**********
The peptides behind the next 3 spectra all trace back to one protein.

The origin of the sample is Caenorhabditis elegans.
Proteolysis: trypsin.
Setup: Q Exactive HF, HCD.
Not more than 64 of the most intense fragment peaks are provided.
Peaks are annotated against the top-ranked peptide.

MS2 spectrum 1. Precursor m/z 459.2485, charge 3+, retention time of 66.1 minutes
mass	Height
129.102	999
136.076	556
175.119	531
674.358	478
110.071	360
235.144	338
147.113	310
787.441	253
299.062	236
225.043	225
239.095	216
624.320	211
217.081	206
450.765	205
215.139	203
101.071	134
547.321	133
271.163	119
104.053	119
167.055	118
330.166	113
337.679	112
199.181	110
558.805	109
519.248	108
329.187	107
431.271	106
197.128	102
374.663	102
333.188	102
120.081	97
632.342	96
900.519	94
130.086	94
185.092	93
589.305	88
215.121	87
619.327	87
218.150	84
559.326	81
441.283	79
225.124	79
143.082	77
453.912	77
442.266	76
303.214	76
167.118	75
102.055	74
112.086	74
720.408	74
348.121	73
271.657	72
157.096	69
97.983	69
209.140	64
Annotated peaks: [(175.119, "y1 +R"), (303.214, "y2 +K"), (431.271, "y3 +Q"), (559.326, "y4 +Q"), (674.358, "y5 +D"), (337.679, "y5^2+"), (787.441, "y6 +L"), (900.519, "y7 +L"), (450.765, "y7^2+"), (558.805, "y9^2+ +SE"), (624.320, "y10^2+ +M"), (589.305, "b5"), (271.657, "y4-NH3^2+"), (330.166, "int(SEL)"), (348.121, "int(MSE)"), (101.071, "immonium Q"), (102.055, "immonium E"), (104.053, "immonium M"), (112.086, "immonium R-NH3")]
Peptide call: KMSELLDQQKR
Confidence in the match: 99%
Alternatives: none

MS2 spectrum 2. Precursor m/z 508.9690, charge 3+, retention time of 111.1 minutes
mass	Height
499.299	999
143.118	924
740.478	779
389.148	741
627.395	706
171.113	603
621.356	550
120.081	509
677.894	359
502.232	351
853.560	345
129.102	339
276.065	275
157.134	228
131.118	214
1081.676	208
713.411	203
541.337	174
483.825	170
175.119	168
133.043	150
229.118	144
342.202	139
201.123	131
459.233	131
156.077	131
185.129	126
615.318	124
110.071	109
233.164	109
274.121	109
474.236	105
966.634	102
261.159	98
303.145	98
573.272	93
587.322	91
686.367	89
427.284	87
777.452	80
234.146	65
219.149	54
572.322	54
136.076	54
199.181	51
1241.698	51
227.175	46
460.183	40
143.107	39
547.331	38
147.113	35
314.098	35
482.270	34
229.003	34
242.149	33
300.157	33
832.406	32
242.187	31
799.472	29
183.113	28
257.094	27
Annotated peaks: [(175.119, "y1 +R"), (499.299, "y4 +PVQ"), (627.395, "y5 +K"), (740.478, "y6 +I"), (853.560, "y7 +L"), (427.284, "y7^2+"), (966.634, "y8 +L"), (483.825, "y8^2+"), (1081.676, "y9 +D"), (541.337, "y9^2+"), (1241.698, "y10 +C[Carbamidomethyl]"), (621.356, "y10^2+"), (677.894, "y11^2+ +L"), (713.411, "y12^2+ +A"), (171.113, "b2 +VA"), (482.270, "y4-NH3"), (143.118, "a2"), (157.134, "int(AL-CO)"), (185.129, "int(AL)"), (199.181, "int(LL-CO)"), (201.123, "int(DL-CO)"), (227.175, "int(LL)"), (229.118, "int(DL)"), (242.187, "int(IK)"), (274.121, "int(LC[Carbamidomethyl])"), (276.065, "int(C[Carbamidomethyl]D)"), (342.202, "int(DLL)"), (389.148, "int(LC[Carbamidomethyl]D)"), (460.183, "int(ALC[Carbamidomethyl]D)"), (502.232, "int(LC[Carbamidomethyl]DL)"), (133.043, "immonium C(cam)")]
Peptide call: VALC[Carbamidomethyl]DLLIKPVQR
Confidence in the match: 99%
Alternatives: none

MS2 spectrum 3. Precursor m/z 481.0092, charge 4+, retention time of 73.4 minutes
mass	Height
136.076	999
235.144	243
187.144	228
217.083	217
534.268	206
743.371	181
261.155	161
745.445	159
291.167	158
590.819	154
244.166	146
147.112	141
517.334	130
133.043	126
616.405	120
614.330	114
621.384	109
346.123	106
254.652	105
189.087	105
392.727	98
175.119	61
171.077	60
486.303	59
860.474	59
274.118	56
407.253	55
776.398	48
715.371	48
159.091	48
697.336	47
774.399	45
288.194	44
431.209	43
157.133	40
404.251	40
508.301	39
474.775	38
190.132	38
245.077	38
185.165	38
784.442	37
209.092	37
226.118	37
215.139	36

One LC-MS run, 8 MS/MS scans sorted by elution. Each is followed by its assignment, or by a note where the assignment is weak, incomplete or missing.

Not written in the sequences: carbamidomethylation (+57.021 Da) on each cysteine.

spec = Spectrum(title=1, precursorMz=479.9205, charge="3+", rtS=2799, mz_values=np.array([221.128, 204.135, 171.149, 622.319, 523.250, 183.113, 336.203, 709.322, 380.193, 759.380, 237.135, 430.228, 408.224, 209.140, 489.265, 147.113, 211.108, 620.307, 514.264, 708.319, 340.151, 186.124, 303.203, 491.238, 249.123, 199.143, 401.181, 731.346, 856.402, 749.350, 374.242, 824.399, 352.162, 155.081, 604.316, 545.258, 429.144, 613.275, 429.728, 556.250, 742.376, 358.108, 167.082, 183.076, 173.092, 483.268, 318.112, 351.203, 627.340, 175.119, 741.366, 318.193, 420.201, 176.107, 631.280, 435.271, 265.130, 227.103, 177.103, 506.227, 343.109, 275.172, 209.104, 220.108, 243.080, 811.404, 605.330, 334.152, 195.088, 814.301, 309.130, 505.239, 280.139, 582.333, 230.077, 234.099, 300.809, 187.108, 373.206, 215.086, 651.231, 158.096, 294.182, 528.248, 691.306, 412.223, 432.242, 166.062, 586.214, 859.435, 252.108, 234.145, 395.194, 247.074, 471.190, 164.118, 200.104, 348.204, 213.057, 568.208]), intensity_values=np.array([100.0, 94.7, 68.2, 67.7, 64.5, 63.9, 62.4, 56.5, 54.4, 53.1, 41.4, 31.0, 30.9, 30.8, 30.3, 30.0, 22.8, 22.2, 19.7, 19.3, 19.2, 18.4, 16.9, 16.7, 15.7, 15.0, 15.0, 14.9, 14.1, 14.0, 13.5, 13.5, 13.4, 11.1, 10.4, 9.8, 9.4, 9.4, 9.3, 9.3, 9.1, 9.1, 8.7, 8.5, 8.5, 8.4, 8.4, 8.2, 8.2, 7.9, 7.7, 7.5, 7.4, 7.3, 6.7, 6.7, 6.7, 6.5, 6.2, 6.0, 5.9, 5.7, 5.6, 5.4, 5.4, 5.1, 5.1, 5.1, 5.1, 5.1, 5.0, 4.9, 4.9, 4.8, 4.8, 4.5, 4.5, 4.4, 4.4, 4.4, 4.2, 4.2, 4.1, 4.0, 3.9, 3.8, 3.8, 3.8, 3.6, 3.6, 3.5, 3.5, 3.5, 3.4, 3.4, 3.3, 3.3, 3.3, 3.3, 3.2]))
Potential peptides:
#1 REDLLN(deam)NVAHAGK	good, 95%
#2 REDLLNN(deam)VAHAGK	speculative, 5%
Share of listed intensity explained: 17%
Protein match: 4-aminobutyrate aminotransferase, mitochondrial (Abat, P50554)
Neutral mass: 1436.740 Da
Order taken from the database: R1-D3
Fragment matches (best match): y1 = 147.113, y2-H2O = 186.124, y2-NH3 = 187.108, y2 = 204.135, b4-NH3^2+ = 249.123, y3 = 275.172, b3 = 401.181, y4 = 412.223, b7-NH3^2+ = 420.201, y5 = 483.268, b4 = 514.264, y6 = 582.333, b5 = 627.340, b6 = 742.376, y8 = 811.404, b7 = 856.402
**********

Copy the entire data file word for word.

The peptides behind the next 3 spectra all trace back to one protein.

The origin of the sample is Caenorhabditis elegans.
Proteolysis: trypsin.
Setup: Q Exactive HF, HCD.
Not more than 64 of the most intense fragment peaks are provided.
Peaks are annotated against the top-ranked peptide.

MS2 spectrum 1. Precursor m/z 459.2485, charge 3+, retention time of 66.1 minutes
mass	Height
129.102	999
136.076	556
175.119	531
674.358	478
110.071	360
235.144	338
147.113	310
787.441	253
299.062	236
225.043	225
239.095	216
624.320	211
217.081	206
450.765	205
215.139	203
101.071	134
547.321	133
271.163	119
104.053	119
167.055	118
330.166	113
337.679	112
199.181	110
558.805	109
519.248	108
329.187	107
431.271	106
197.128	102
374.663	102
333.188	102
120.081	97
632.342	96
900.519	94
130.086	94
185.092	93
589.305	88
215.121	87
619.327	87
218.150	84
559.326	81
441.283	79
225.124	79
143.082	77
453.912	77
442.266	76
303.214	76
167.118	75
102.055	74
112.086	74
720.408	74
348.121	73
271.657	72
157.096	69
97.983	69
209.140	64
Annotated peaks: [(175.119, "y1 +R"), (303.214, "y2 +K"), (431.271, "y3 +Q"), (559.326, "y4 +Q"), (674.358, "y5 +D"), (337.679, "y5^2+"), (787.441, "y6 +L"), (900.519, "y7 +L"), (450.765, "y7^2+"), (558.805, "y9^2+ +SE"), (624.320, "y10^2+ +M"), (589.305, "b5"), (271.657, "y4-NH3^2+"), (330.166, "int(SEL)"), (348.121, "int(MSE)"), (101.071, "immonium Q"), (102.055, "immonium E"), (104.053, "immonium M"), (112.086, "immonium R-NH3")]
Peptide call: KMSELLDQQKR
Confidence in the match: 99%
Alternatives: none

MS2 spectrum 2. Precursor m/z 508.9690, charge 3+, retention time of 111.1 minutes
mass	Height
499.299	999
143.118	924
740.478	779
389.148	741
627.395	706
171.113	603
621.356	550
120.081	509
677.894	359
502.232	351
853.560	345
129.102	339
276.065	275
157.134	228
131.118	214
1081.676	208
713.411	203
541.337	174
483.825	170
175.119	168
133.043	150
229.118	144
342.202	139
201.123	131
459.233	131
156.077	131
185.129	126
615.318	124
110.071	109
233.164	109
274.121	109
474.236	105
966.634	102
261.159	98
303.145	98
573.272	93
587.322	91
686.367	89
427.284	87
777.452	80
234.146	65
219.149	54
572.322	54
136.076	54
199.181	51
1241.698	51
227.175	46
460.183	40
143.107	39
547.331	38
147.113	35
314.098	35
482.270	34
229.003	34
242.149	33
300.157	33
832.406	32
242.187	31
799.472	29
183.113	28
257.094	27
Annotated peaks: [(175.119, "y1 +R"), (499.299, "y4 +PVQ"), (627.395, "y5 +K"), (740.478, "y6 +I"), (853.560, "y7 +L"), (427.284, "y7^2+"), (966.634, "y8 +L"), (483.825, "y8^2+"), (1081.676, "y9 +D"), (541.337, "y9^2+"), (1241.698, "y10 +C[Carbamidomethyl]"), (621.356, "y10^2+"), (677.894, "y11^2+ +L"), (713.411, "y12^2+ +A"), (171.113, "b2 +VA"), (482.270, "y4-NH3"), (143.118, "a2"), (157.134, "int(AL-CO)"), (185.129, "int(AL)"), (199.181, "int(LL-CO)"), (201.123, "int(DL-CO)"), (227.175, "int(LL)"), (229.118, "int(DL)"), (242.187, "int(IK)"), (274.121, "int(LC[Carbamidomethyl])"), (276.065, "int(C[Carbamidomethyl]D)"), (342.202, "int(DLL)"), (389.148, "int(LC[Carbamidomethyl]D)"), (460.183, "int(ALC[Carbamidomethyl]D)"), (502.232, "int(LC[Carbamidomethyl]DL)"), (133.043, "immonium C(cam)")]
Peptide call: VALC[Carbamidomethyl]DLLIKPVQR
Confidence in the match: 99%
Alternatives: none

MS2 spectrum 3. Precursor m/z 481.0092, charge 4+, retention time of 73.4 minutes
mass	Height
136.076	999
235.144	243
187.144	228
217.083	217
534.268	206
743.371	181
261.155	161
745.445	159
291.167	158
590.819	154
244.166	146
147.112	141
517.334	130
133.043	126
616.405	120
614.330	114
621.384	109
346.123	106
254.652	105
189.087	105
392.727	98
175.119	61
171.077	60
486.303	59
860.474	59
274.118	56
407.253	55
776.398	48
715.371	48
159.091	48
697.336	47
774.399	45
288.194	44
431.209	43
157.133	40
404.251	40
508.301	39
474.775	38
190.132	38
245.077	38
185.165	38
784.442	37
209.092	37
226.118	37
215.139	36

One LC-MS run, 8 MS/MS scans sorted by elution. Each is followed by its assignment, or by a note where the assignment is weak, incomplete or missing.

Not written in the sequences: carbamidomethylation (+57.021 Da) on each cysteine.

spec = Spectrum(title=1, precursorMz=479.9205, charge="3+", rtS=2799, mz_values=np.array([221.128, 204.135, 171.149, 622.319, 523.250, 183.113, 336.203, 709.322, 380.193, 759.380, 237.135, 430.228, 408.224, 209.140, 489.265, 147.113, 211.108, 620.307, 514.264, 708.319, 340.151, 186.124, 303.203, 491.238, 249.123, 199.143, 401.181, 731.346, 856.402, 749.350, 374.242, 824.399, 352.162, 155.081, 604.316, 545.258, 429.144, 613.275, 429.728, 556.250, 742.376, 358.108, 167.082, 183.076, 173.092, 483.268, 318.112, 351.203, 627.340, 175.119, 741.366, 318.193, 420.201, 176.107, 631.280, 435.271, 265.130, 227.103, 177.103, 506.227, 343.109, 275.172, 209.104, 220.108, 243.080, 811.404, 605.330, 334.152, 195.088, 814.301, 309.130, 505.239, 280.139, 582.333, 230.077, 234.099, 300.809, 187.108, 373.206, 215.086, 651.231, 158.096, 294.182, 528.248, 691.306, 412.223, 432.242, 166.062, 586.214, 859.435, 252.108, 234.145, 395.194, 247.074, 471.190, 164.118, 200.104, 348.204, 213.057, 568.208]), intensity_values=np.array([100.0, 94.7, 68.2, 67.7, 64.5, 63.9, 62.4, 56.5, 54.4, 53.1, 41.4, 31.0, 30.9, 30.8, 30.3, 30.0, 22.8, 22.2, 19.7, 19.3, 19.2, 18.4, 16.9, 16.7, 15.7, 15.0, 15.0, 14.9, 14.1, 14.0, 13.5, 13.5, 13.4, 11.1, 10.4, 9.8, 9.4, 9.4, 9.3, 9.3, 9.1, 9.1, 8.7, 8.5, 8.5, 8.4, 8.4, 8.2, 8.2, 7.9, 7.7, 7.5, 7.4, 7.3, 6.7, 6.7, 6.7, 6.5, 6.2, 6.0, 5.9, 5.7, 5.6, 5.4, 5.4, 5.1, 5.1, 5.1, 5.1, 5.1, 5.0, 4.9, 4.9, 4.8, 4.8, 4.5, 4.5, 4.4, 4.4, 4.4, 4.2, 4.2, 4.1, 4.0, 3.9, 3.8, 3.8, 3.8, 3.6, 3.6, 3.5, 3.5, 3.5, 3.4, 3.4, 3.3, 3.3, 3.3, 3.3, 3.2]))
Potential peptides:
#1 REDLLN(deam)NVAHAGK	good, 95%
#2 REDLLNN(deam)VAHAGK	speculative, 5%
Share of listed intensity explained: 17%
Protein match: 4-aminobutyrate aminotransferase, mitochondrial (Abat, P50554)
Neutral mass: 1436.740 Da
Order taken from the database: R1-D3
Fragment matches (best match): y1 = 147.113, y2-H2O = 186.124, y2-NH3 = 187.108, y2 = 204.135, b4-NH3^2+ = 249.123, y3 = 275.172, b3 = 401.181, y4 = 412.223, b7-NH3^2+ = 420.201, y5 = 483.268, b4 = 514.264, y6 = 582.333, b5 = 627.340, b6 = 742.376, y8 = 811.404, b7 = 856.402